Although the published incidence of viral neonatal nosocomial infection is considerably lower than bacterial nosocomial infection , significant mortality and morbidity occur in the estimated one percent of infants who acquire a viral infection after admission to the neonatal intensive care unit (NICU) .
The epidemiology, and the viruses and their clinical manifestations of neonatal nosocomial viral infection will be reviewed here.
The incidence of neonatal nosocomial viral infections has probably been underestimated because viral studies are not routinely obtained in neonates. The lack of testing for viral infection is due to the overlap of clinical signs and symptoms of viral infections from other conditions seen in the critically ill neonate, the difficulty in obtaining laboratory confirmation of a viral infection, and the lack of effective therapeutic interventions. Published reports have generally focused upon outbreaks of viral infections in neonatal intensive care unit (NICUs).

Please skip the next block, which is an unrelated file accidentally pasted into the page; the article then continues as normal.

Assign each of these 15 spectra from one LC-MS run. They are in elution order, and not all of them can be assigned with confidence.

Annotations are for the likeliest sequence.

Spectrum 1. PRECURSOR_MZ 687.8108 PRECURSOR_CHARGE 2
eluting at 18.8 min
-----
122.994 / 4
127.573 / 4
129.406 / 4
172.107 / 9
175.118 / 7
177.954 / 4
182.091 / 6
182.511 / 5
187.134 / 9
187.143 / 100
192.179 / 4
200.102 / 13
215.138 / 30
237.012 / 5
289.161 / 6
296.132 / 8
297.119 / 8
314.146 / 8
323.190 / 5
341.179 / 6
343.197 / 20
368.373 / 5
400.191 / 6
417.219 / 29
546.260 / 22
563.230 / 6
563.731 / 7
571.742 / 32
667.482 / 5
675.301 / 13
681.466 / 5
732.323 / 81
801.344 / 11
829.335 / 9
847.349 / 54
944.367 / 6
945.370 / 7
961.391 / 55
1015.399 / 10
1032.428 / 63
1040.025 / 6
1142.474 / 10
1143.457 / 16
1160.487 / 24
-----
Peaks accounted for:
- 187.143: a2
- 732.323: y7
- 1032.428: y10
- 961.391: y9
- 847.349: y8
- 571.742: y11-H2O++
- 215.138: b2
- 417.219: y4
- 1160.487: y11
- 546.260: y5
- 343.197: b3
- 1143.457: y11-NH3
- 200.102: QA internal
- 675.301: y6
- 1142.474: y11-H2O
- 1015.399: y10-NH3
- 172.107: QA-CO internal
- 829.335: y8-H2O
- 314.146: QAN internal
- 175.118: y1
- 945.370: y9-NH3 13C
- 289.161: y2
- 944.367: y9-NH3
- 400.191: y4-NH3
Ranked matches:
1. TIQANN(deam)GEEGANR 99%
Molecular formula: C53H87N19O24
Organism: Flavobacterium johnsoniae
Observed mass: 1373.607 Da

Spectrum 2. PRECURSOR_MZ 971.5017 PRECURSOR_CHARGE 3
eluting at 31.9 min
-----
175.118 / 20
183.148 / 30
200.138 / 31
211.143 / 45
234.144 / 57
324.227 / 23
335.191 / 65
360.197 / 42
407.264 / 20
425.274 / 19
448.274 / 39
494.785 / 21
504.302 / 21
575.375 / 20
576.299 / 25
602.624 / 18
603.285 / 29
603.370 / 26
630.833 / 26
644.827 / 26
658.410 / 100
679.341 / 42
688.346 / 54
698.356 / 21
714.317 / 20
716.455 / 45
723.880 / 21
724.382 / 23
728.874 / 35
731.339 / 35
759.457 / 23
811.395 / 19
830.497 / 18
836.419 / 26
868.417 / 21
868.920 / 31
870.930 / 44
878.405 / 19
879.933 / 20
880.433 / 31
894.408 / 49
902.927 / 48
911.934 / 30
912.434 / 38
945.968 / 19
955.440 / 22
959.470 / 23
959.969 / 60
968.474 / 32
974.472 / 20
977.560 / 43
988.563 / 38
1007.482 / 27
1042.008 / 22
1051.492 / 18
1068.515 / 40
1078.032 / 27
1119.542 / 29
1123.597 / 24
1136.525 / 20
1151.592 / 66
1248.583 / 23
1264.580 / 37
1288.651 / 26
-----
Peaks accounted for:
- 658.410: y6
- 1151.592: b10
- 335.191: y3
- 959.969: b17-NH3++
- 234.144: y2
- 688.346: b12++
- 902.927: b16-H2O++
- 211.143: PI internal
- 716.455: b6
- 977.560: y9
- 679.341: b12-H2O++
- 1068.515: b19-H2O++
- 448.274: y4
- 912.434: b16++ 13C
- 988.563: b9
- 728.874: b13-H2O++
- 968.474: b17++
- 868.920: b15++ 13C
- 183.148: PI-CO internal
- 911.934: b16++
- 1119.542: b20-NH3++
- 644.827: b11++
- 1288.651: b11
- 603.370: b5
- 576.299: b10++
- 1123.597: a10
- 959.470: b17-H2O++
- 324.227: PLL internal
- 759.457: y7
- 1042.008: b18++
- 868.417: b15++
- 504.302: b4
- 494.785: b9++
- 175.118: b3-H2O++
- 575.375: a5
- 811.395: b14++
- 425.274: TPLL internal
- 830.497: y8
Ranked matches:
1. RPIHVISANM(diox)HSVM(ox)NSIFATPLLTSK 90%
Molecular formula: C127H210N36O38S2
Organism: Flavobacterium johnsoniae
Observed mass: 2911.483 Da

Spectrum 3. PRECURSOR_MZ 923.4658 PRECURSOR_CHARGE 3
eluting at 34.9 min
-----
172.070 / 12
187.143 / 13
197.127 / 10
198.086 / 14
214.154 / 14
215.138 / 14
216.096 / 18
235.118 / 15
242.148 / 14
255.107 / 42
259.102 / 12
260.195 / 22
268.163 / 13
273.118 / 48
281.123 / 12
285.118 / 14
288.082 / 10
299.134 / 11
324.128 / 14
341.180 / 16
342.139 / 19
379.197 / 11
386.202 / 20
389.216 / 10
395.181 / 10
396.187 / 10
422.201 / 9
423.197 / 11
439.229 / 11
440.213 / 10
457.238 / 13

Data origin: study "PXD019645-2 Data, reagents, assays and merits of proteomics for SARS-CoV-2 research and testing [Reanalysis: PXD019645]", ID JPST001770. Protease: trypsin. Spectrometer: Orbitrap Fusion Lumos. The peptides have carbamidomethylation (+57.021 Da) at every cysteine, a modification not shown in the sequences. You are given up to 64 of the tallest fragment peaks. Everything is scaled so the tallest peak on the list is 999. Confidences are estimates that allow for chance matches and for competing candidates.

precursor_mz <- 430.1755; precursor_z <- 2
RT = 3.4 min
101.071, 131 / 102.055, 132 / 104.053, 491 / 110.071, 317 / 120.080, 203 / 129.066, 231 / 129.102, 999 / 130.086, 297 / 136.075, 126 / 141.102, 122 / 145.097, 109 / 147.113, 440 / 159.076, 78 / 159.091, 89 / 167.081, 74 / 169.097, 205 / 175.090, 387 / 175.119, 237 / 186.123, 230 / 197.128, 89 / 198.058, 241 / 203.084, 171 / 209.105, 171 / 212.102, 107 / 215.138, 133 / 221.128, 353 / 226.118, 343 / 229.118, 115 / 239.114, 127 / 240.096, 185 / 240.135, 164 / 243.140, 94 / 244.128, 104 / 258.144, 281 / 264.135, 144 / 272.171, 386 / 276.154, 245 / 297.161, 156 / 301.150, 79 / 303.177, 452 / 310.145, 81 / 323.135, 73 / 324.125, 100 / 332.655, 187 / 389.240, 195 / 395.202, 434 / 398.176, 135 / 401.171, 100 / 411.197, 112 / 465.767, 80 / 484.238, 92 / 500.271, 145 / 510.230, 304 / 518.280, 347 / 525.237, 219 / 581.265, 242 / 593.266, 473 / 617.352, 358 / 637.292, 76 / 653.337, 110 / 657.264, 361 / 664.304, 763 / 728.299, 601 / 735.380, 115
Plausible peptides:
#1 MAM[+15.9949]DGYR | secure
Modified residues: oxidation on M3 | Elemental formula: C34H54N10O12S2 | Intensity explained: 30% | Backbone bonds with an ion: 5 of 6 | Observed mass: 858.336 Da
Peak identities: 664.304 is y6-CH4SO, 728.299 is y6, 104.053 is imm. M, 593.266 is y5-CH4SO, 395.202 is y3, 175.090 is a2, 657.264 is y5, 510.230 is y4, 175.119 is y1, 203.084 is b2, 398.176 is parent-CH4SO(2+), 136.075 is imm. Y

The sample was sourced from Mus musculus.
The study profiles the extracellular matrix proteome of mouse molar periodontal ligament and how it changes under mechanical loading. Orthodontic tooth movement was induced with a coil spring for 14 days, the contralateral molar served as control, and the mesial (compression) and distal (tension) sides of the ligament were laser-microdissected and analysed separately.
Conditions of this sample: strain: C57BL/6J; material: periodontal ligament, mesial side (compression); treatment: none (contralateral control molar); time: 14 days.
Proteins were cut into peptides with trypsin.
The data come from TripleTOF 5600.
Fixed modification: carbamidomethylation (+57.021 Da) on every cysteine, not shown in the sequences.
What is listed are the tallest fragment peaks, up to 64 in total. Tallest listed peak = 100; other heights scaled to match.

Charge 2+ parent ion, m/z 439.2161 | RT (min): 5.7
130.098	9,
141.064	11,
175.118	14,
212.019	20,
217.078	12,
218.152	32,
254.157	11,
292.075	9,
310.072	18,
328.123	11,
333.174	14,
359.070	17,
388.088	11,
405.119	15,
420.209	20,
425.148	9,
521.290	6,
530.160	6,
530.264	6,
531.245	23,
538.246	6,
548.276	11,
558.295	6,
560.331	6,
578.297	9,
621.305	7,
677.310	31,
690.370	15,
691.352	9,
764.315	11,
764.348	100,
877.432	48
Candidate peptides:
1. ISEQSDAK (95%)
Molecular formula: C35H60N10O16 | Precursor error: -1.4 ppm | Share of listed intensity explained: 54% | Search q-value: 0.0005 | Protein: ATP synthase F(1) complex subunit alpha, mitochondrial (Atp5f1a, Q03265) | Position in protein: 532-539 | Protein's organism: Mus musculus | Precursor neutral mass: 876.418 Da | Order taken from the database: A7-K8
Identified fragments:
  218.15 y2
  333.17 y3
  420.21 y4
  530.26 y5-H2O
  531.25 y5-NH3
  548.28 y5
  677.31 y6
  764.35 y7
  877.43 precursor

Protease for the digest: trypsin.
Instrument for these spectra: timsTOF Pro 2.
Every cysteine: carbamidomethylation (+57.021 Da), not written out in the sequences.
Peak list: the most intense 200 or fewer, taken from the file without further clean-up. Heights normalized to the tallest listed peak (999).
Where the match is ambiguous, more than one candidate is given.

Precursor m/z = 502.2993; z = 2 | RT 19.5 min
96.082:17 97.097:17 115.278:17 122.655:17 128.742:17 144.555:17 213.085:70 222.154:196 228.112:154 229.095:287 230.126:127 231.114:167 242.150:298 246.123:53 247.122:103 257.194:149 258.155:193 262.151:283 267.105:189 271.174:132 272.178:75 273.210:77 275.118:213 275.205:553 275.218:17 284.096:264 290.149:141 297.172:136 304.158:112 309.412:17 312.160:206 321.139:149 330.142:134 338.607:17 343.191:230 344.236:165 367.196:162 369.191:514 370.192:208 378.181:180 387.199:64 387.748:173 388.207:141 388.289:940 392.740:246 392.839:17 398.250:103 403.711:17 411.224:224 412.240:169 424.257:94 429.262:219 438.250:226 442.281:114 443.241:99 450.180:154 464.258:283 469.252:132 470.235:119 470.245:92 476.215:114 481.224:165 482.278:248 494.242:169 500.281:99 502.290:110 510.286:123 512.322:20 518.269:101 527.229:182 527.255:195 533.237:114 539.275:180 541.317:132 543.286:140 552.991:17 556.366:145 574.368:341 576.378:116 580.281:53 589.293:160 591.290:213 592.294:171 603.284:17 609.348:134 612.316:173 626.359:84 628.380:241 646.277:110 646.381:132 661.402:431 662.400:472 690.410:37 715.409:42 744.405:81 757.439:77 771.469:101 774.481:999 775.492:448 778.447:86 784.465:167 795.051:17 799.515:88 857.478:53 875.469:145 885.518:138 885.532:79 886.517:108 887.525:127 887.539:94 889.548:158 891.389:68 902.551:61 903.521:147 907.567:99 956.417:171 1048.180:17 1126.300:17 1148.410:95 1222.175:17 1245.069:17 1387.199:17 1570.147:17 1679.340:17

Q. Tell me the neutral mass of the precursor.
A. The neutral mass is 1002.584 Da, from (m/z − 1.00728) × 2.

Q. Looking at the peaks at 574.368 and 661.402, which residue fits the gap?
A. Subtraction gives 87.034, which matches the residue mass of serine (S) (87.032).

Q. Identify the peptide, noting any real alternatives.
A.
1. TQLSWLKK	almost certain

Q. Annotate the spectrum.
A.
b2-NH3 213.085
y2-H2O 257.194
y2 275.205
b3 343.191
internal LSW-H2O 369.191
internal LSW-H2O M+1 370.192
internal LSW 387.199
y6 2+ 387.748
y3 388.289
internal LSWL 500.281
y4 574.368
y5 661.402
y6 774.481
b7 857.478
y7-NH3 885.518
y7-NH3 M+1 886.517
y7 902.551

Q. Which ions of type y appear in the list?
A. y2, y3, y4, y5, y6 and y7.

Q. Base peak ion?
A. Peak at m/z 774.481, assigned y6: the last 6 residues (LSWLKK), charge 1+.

One retrospective Dutch study provided limited data on the incidence of viral infections in the NICU and the most commonly detected viruses . The overall incidence of viral infections in 5396 neonates admitted to a single NICU was 1 percent between 1992 and 2003. Of the 51 identified viral infections, three were due to intrauterine infections due to rubella, cytomegalovirus (CMV), and herpes simplex; the rest were thought to be acquired after admission to the NICU. The causative viral agents and their frequency included:
- Enterovirus and parechovirus – 20 cases (39 percent)
- Respiratory syncytial virus (RSV) – 15 cases (29 percent)
- Rotavirus – 5 cases (10 percent)
- CMV – 3 cases (6 percent)
- Parainfluenza virus – 2 cases (4 percent)
- Adenovirus – 2 cases (4 percent)
- One case each of rhinovirus infection and rubella infection